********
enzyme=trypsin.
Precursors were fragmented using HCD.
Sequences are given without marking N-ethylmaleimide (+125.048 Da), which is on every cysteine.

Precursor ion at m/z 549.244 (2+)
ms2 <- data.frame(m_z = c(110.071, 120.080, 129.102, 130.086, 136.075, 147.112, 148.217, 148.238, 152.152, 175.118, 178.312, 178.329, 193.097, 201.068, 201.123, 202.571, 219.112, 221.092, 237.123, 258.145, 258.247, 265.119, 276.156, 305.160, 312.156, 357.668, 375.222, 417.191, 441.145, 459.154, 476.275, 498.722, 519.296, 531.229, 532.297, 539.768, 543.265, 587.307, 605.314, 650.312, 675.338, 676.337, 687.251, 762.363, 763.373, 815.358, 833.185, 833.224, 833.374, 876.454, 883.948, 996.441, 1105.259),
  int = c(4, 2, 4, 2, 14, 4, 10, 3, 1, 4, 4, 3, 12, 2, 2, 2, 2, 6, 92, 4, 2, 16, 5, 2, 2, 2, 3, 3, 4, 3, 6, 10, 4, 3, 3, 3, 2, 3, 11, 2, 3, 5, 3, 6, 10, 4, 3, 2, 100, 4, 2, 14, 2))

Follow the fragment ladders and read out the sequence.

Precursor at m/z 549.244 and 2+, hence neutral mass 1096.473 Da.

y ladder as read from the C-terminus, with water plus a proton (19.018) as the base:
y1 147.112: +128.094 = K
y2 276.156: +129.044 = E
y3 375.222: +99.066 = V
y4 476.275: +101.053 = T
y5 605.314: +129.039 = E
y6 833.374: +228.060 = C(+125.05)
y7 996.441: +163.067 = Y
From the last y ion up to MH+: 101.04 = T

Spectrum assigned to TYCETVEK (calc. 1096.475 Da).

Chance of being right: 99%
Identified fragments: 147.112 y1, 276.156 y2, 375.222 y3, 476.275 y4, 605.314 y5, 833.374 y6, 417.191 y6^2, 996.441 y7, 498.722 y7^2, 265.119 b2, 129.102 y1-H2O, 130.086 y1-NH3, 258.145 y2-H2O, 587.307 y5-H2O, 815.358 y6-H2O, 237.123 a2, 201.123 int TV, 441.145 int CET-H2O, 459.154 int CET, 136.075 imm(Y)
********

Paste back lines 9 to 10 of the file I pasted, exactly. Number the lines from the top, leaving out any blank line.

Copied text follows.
y ladder as read from the C-terminus, with water plus a proton (19.018) as the base:
y1 147.112: +128.094 = K